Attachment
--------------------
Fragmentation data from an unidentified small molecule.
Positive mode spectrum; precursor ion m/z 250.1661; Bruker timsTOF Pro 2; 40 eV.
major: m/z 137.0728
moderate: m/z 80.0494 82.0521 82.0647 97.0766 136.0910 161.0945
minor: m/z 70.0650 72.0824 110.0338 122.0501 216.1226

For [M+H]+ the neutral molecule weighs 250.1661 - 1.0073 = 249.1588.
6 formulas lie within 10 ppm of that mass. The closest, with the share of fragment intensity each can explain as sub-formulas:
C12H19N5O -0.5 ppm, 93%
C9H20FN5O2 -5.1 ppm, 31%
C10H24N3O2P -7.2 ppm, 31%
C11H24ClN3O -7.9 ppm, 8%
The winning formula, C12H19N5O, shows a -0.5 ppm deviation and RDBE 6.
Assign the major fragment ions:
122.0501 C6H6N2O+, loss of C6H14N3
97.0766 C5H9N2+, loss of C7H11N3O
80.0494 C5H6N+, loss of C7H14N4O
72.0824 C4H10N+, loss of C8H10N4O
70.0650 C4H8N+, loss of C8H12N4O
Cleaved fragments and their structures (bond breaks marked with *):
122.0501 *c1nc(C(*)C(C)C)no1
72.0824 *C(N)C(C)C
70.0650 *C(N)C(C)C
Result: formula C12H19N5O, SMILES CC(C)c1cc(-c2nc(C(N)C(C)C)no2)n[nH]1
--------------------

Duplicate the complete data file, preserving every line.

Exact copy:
Fragmentation data from an unidentified small molecule.
Positive mode spectrum; precursor ion m/z 250.1661; Bruker timsTOF Pro 2; 40 eV.
major: m/z 137.0728
moderate: m/z 80.0494 82.0521 82.0647 97.0766 136.0910 161.0945
minor: m/z 70.0650 72.0824 110.0338 122.0501 216.1226

For [M+H]+ the neutral molecule weighs 250.1661 - 1.0073 = 249.1588.
6 formulas lie within 10 ppm of that mass. The closest, with the share of fragment intensity each can explain as sub-formulas:
C12H19N5O -0.5 ppm, 93%
C9H20FN5O2 -5.1 ppm, 31%
C10H24N3O2P -7.2 ppm, 31%
C11H24ClN3O -7.9 ppm, 8%
The winning formula, C12H19N5O, shows a -0.5 ppm deviation and RDBE 6.
Assign the major fragment ions:
122.0501 C6H6N2O+, loss of C6H14N3
97.0766 C5H9N2+, loss of C7H11N3O
80.0494 C5H6N+, loss of C7H14N4O
72.0824 C4H10N+, loss of C8H10N4O
70.0650 C4H8N+, loss of C8H12N4O
Cleaved fragments and their structures (bond breaks marked with *):
122.0501 *c1nc(C(*)C(C)C)no1
72.0824 *C(N)C(C)C
70.0650 *C(N)C(C)C
Result: formula C12H19N5O, SMILES CC(C)c1cc(-c2nc(C(N)C(C)C)no2)n[nH]1